Sue Montgomery calls out gender disparity at city council, one stitch at a time
Using her knitting, borough mayor tracks how often women and men speak at council
Sue Montgomery has started work on a new creative project, and it has a political edge.
Prone to knitting during city council meetings in order to stay focused on the speakers, the mayor of Côte-des-Neiges—Notre-Dame-de-Grâce began documenting how often and for how long men speak compared to women.
The red yarn represents men and the green represents women. While not an exact science, the disparity is clear.
"I would say it's probably 75 per cent, 80 per cent red and the rest, there's little bits of green here and there," she told CBC Montreal's Daybreak.
The difference, however, isn't a result of the makeup of council.
"We have parity almost on city council," she said, noting there are 31 female councillors and 34 male councillors.
How to explain the gap then? Montgomery says it comes down to the way councilors express themselves.
"The women are much more efficient, stand up, make their point sit down," she said. "Men like to hear themselves talk. What can I say?"
She admits that this is a generalization, and that not all men on council tend to use up blocks of time "pontificating."
"There's a handful of men who take up a lot of space."
She said the long speeches where points are often repeated decrease the efficiency and productivity of council meetings.
She also worries that it makes the meetings less accessible to the public.
"Frankly, it's quite boring," she said. "We spend a day and a half there usually."
She's hoping that by drawing attention to the pattern she's witnessed, "maybe men will get the message that they can be more efficient in their delivery."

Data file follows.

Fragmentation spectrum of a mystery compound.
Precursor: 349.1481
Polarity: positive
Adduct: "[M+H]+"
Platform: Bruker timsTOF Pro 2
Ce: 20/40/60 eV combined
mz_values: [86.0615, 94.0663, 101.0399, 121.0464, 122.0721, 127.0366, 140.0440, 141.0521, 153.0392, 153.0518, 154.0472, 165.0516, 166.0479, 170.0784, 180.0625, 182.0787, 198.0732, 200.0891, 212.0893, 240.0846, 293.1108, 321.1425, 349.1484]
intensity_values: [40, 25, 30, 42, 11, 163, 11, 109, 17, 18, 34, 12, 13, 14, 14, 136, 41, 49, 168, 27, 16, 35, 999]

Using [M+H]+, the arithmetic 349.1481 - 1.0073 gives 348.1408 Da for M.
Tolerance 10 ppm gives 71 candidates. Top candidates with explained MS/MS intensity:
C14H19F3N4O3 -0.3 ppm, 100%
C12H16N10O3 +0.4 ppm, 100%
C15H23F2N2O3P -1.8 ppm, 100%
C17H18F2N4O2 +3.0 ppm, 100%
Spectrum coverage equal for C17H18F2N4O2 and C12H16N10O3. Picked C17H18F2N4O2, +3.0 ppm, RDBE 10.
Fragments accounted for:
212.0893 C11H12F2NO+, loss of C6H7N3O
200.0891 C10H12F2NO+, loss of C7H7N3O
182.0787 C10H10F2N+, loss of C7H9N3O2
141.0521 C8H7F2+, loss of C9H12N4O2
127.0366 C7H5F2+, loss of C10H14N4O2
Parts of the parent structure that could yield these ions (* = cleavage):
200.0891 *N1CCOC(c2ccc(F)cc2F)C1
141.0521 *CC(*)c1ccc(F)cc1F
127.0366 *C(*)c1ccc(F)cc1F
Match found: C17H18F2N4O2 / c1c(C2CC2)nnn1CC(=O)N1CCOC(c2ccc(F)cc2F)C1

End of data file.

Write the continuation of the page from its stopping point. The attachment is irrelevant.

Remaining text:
Montgomery said she plans to keep up the knitting project until Christmas, and then wants to auction off the piece in support of an organization that promotes women's empowerment.
Reaction at City Hall
Montreal Mayor Valérie Plante weighed in on the scarf project Tuesday morning at City Hall, praising Montgomery for her creative approach.
"I like the initiative of using art, I consider knitting as a form of art," Plante said.
But she stopped short of commenting on whether men usually speak more than women at council meetings.
"I'm going to let Sue speak her mind on that front," she told reporters.
Plante added that while her executive committee has reached gender parity, there are still a few more men on council to tip the scale.
"I think the fact that there is more men sitting in this room has an impact," she said, gesturing to council chambers.
City councillor Marvin Rotrand told CBC that he doesn't think it's a "question of male dominance," but rather partly the result of a decision made by Projet Montréal.
"Most of their leaders and most of their speakers are male. Valérie Plante does speak, but usually in question period and rarely in the rest of the agenda. We just don't hear her," he said.
Rotrand said that most of the speaking from Projet is done by François Limoges, Benoit Dorais and Sylvain Ouellet. "They speak all the time. And that's [the party's] decision, who they make their spokespeople."
Montgomery countered that suggestion, saying that she doesn't count Limoges, because as the leader of Projet Montréal he goes through the agenda and "has no choice but to talk."
"I don't count Cathy Wong in this either," she said, referring to the independent councillor for Peter-McGill and the first woman to serve as speaker.
Montgomery named a handful of councillors from both Projet and the opposition who she feels could benefit from a gentle reminder to wrap it up quickly.
Rotrand, for his part, said he takes Montgomery's criticism of speakers who go on at length with a grain of salt, saying the flip side is that people are cut off before they are finished talking.
"Debate is absolutely necessary and trying to constrain debate is not a good thing," he said.
Stirring up debate
Montgomery posted a photo of her knitting project on social media Monday night and it quickly sparked debate.
Some online commenters applauded Montgomery for coming up with a creative way to address a problem seen across different industries.
Others disagreed with her stance, saying that if the male speakers aren't going over their allotted time, they shouldn't be chastized. Some suggested that it's up to women councillors to use up more of their allotted time and make their voices heard more often.
Responding to a commenter on Facebook, Montgomery said that while she realizes her scarf presents a generalization, "the proof is in the knitting."
With files from CBC Montreal's Daybreak